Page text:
Review: Benefactors

Keen Company revives Michael Frayn's urban-renewal drama.

  • Photograph: Richard Termine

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    LAP OF LUXURY Turner, left, gives Lorette a place to sit.

  • Photograph: Richard Termine

    benefactors808WEB2

  • Photograph: Richard Termine

    benefactors808WEB3

  • Photograph: Richard Termine

    benefactors808WEB4

Photograph: Richard Termine

benefactors808WEB1

LAP OF LUXURY Turner, left, gives Lorette a place to sit.

Time Out Ratings :

<strong>Rating: </strong>3/5

No matter what decade it's revived in, Benefactors won't ever seem untimely. Set in the '60s and '70s and 1984 (when it was first produced), Michael Frayn's richly eloquent memory play deals with an ebullient London architect's redevelopment designs for a slummy neighborhood. It could be ripped from recent local headlines, though Frayn defies expectations by zeroing in on the ricochet effect the job has on the designer's life as it is invaded by a couple he and his wife try to help.

David (Daniel Jenkins) and his cool, accommodating spouse, Jane (Vivienne Benesch), inadvertently become guardians to their neighbor Sheila (Deanne Lorette), the troubled, passively aggressive wife of David's old school pal Colin (Stephen Barker Turner), who can barely hide his contempt for David. As David's idealism mixes with egotism and needy Sheila leaves destruction in her wake, all four characters clamor for change and resist it at the same time. Alliances break down and realign as Frayn explores how much a person can sacrifice to give succor.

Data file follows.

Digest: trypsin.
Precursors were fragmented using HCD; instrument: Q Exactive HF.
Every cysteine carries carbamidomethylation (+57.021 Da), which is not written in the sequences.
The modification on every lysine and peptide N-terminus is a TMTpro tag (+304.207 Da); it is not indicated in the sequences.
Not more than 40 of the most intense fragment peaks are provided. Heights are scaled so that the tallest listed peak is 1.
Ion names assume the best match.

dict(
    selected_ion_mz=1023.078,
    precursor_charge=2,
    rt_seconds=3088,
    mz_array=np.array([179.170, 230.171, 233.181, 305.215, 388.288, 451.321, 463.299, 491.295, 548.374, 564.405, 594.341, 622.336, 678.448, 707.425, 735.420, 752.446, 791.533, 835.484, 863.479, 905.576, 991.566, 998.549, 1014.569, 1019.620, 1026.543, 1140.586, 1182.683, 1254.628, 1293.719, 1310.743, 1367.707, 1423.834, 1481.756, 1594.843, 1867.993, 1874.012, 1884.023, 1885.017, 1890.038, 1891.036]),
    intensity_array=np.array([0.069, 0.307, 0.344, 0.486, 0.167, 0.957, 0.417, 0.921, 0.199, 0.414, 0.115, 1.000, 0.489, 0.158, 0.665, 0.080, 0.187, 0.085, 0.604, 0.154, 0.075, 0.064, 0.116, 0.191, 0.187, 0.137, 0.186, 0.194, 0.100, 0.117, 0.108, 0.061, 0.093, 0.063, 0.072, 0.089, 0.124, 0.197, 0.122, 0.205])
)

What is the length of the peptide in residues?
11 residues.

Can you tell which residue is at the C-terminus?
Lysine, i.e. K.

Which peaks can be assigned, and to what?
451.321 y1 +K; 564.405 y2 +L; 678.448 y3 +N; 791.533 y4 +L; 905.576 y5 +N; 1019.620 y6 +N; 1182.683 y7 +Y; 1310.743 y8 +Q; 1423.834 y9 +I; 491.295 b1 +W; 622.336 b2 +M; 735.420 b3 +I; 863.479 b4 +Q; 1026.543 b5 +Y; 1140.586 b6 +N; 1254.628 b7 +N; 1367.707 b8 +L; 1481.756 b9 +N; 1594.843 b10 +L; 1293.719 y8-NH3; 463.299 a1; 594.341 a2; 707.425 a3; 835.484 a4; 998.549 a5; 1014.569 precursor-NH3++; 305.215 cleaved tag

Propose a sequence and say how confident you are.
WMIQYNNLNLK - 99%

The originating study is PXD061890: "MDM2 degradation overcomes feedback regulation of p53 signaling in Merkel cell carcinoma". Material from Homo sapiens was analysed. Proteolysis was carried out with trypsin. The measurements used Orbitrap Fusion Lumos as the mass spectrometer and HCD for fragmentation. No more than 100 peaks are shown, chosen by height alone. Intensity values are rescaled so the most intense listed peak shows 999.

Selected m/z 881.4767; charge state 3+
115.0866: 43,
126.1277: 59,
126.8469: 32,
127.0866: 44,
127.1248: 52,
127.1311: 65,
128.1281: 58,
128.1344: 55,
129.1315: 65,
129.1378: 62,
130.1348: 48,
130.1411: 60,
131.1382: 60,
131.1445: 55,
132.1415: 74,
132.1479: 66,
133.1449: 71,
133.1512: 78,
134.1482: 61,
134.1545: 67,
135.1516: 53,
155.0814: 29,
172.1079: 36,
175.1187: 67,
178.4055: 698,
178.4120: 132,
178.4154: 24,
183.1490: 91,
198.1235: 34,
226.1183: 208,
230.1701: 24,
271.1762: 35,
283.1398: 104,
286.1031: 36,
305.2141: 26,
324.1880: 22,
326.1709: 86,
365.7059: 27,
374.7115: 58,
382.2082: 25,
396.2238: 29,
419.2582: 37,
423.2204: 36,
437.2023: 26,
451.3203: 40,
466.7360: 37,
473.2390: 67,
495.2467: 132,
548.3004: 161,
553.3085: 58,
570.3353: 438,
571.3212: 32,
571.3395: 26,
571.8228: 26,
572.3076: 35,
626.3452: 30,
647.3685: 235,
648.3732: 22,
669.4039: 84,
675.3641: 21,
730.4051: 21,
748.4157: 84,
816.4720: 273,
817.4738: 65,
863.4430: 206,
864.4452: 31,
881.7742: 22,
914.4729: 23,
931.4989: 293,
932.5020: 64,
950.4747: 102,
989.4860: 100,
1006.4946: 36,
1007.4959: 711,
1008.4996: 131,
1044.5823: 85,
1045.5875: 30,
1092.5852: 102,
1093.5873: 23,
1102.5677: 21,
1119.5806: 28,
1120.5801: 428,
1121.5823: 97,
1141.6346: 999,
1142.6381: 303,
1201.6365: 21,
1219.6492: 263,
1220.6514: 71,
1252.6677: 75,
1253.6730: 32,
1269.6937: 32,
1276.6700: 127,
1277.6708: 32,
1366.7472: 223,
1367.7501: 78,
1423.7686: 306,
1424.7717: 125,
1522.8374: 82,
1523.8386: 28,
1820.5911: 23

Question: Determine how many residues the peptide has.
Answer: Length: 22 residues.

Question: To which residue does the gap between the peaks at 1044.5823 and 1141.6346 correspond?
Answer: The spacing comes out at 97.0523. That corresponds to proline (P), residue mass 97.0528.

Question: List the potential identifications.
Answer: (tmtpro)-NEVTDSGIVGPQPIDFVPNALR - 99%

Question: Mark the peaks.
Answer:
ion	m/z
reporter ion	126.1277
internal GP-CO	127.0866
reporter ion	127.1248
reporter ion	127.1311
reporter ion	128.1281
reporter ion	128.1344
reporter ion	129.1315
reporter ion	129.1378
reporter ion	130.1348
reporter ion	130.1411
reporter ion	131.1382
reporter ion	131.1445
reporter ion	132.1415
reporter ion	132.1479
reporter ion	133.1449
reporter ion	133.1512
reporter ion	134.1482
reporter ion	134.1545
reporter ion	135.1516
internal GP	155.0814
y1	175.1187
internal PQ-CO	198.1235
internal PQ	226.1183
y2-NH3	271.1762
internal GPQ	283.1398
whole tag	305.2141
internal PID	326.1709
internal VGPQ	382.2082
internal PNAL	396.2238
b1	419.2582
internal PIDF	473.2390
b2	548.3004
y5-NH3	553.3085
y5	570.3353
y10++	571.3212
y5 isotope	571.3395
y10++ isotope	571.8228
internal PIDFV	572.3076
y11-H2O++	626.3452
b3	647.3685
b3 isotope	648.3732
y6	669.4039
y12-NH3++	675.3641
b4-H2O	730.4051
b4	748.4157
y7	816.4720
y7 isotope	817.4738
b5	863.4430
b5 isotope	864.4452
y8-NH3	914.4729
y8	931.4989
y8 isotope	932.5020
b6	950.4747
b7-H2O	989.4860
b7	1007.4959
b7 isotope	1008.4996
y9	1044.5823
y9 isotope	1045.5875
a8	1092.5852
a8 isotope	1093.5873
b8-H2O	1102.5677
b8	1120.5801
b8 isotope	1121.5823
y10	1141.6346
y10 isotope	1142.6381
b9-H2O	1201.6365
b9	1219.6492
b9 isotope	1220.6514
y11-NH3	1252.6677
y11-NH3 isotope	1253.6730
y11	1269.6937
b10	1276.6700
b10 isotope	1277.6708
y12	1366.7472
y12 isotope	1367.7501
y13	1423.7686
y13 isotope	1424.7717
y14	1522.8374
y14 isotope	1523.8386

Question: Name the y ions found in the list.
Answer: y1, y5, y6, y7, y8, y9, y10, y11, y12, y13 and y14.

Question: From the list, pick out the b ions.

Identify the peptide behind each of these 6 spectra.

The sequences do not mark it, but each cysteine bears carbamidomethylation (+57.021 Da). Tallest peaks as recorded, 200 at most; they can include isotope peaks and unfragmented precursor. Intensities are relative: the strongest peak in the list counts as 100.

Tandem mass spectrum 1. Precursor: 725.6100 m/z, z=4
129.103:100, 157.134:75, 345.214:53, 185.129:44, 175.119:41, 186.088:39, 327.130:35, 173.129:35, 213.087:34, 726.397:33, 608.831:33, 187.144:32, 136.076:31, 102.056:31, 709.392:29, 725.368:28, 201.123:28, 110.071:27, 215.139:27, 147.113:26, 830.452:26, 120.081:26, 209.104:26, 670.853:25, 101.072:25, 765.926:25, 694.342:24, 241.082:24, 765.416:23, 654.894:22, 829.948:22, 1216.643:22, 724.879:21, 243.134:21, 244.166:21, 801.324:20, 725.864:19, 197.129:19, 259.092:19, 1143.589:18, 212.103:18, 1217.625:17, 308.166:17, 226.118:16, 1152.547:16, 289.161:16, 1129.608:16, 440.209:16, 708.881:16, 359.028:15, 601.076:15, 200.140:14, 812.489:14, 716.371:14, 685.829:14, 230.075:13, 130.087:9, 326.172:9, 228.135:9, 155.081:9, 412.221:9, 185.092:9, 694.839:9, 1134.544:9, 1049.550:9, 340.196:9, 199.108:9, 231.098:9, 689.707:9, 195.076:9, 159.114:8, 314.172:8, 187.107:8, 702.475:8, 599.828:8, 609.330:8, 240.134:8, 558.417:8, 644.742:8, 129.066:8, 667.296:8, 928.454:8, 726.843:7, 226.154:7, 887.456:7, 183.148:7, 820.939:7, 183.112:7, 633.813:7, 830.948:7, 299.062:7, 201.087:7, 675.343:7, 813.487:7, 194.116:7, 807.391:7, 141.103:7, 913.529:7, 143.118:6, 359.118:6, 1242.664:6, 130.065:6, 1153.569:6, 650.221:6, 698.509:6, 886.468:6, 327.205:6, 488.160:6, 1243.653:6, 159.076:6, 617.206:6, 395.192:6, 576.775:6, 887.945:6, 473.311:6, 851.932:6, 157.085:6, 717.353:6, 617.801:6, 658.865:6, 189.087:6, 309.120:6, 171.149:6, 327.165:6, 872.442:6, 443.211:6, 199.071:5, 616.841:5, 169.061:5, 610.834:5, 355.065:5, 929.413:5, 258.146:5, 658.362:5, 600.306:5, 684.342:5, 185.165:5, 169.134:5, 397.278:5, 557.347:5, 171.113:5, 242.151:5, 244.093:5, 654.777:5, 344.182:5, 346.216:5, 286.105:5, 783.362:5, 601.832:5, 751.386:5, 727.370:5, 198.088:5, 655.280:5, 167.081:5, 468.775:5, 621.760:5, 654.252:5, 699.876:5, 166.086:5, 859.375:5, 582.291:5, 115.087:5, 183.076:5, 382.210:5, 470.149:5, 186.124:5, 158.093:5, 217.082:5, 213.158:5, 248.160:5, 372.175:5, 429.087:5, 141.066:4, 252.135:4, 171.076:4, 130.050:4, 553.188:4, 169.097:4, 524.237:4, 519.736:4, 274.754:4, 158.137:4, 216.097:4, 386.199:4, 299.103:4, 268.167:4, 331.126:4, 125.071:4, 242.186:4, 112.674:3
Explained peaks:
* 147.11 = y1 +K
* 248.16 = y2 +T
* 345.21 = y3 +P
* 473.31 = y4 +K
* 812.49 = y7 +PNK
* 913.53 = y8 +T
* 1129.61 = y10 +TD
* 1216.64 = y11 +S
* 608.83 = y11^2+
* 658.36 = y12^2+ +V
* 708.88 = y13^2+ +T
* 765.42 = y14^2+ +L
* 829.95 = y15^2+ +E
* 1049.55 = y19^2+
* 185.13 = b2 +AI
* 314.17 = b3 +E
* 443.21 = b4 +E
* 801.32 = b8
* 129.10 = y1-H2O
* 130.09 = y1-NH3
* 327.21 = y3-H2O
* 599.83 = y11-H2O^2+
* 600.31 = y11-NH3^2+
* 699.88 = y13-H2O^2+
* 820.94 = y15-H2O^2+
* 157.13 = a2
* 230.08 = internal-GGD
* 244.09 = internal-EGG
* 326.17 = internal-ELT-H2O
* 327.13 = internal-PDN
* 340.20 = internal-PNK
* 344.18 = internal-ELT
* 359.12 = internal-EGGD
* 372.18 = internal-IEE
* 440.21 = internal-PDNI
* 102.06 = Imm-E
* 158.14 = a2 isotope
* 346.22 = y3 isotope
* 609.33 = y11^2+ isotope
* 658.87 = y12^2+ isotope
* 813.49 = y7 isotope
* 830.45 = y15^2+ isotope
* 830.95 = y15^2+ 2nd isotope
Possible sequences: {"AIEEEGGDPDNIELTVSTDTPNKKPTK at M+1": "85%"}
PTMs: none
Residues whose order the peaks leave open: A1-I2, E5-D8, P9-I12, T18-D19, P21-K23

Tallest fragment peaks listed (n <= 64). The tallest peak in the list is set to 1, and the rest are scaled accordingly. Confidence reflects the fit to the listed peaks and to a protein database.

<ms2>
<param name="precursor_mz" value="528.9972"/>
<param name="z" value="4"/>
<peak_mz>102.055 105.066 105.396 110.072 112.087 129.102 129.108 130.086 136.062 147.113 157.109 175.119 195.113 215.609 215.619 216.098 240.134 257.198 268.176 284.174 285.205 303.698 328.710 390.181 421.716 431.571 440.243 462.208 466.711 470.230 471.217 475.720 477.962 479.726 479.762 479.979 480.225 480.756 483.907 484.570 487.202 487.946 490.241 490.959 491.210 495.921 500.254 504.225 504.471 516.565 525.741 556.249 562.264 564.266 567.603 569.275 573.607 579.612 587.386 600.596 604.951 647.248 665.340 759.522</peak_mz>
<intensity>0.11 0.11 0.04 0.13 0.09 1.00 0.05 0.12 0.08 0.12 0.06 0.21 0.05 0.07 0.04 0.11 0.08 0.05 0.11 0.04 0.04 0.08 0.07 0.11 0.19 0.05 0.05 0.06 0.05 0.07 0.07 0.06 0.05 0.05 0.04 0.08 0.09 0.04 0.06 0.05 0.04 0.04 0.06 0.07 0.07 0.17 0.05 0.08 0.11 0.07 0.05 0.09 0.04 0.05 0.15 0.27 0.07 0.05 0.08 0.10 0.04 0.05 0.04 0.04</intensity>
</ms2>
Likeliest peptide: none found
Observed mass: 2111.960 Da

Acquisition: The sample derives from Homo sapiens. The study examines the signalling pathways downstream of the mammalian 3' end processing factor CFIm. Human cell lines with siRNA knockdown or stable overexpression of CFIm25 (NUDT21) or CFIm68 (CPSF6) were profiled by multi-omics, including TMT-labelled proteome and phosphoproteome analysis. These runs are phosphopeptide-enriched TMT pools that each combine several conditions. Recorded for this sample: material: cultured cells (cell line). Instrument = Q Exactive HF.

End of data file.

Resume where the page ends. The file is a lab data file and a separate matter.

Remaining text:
Dense, ruminative and complexly structured (short scenes alternate with audience direct address), Benefactors is an ambitious undertaking for a small Off Broadway outfit, but Keen Company has never shied away from challenges. For a production to rise to skyscraper heights, however, it should merge the scope of Frayn's inspired vision with subtlety of character. Carl Forsman's steady but tentative production and his able cast are more successful with the former. All enjoy some crackling good moments when they fully connect with their characters and each other, but except for Benesch, these aren't consistently realized portraits. Just as Dane Laffrey's set contrasts the warm colors of David and Jane's kitchen against hulking gray public-housing walls, this revival fills the theater with both splendor and discontent.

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Clurman Theatre. By Michael Frayn. Dir. Carl Forsman. With ensemble cast. 2hrs 5mins. One intermission.